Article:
BACKGROUND: There are few studies of mortality amongst people who inject drugs (PWID) in Australia. In this study, we estimate mortality in a cohort of PWID in Melbourne and examine predictors of mortality including health service use, demographic characteristics, drug use and personal wellbeing.
FINDINGS: We linked identifiers from the Melbourne injecting drug use cohort study (MIX; n = 655) to the National Death Index from 2008 to 2012 to estimate standardised mortality ratios (SMRs). Cox regression was used to examine the bivariate relationship between exposures determined at baseline and subsequent mortality. There were 24 (3.6 %) deaths over the study period. The mortality rate in the cohort was 1.0 per 100 PY (95 % CI 0.71-1.57), with an SMR of 17.3 (95 % CI 11.6-25.8). Baseline reports of four or more lifetime incarcerations (HR 3.65, 95 % CI 1.16-11.52), past month ambulance attendance (HR 4.43, 95 % CI 1.76-11.17), past month emergency department presentation (HR 3.44, 95 % CI 1.47-8.03) and past 6-month self-reported heroin overdose (HR 3.14, 95 % CI 1.24-7.96) were associated with increased mortality risk.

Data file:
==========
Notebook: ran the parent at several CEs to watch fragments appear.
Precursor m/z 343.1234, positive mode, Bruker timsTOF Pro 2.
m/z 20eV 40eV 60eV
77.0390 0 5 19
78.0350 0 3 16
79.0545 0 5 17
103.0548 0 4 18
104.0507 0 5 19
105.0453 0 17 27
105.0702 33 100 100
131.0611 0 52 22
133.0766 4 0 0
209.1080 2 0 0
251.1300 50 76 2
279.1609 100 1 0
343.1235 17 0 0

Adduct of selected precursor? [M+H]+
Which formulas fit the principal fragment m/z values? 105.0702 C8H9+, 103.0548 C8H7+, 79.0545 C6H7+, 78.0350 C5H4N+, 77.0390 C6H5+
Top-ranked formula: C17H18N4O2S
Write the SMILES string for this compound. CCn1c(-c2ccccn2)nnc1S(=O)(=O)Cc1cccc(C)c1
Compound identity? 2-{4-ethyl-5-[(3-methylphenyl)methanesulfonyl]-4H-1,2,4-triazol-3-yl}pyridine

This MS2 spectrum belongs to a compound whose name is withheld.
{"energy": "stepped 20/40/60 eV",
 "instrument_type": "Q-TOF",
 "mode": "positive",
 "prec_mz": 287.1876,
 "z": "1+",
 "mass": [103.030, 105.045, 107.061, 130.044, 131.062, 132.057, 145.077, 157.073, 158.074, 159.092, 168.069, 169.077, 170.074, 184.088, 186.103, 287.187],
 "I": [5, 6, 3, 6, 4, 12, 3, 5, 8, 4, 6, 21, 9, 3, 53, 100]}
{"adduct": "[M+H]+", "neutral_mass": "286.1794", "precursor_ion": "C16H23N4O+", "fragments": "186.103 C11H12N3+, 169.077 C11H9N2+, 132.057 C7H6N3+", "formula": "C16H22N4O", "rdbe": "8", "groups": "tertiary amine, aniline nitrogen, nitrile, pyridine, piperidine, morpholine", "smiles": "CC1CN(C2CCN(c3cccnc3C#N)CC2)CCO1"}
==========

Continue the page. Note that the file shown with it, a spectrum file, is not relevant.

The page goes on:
CONCLUSIONS: Contact with emergency services, particularly for drug overdose, remains a lost opportunity to provide referrals for harm reduction and naloxone training programmes to PWID at greater risk of mortality.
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D Nambiar receives support from the National Health and Medi-cal Research Council (NHMRC) through a postgraduate scholarshipawarded through the Burnet Institute Centre for Research Excel-lence into Injecting Drug Use (CREIDU—APP1001144). P Dietze issupported by an ARC Future Fellowship and M Stoové receivessupport through CREIDU. The authors gratefully acknowledge thecontribution to this work of the Victorian Operational Infrastruc-ture Support Program.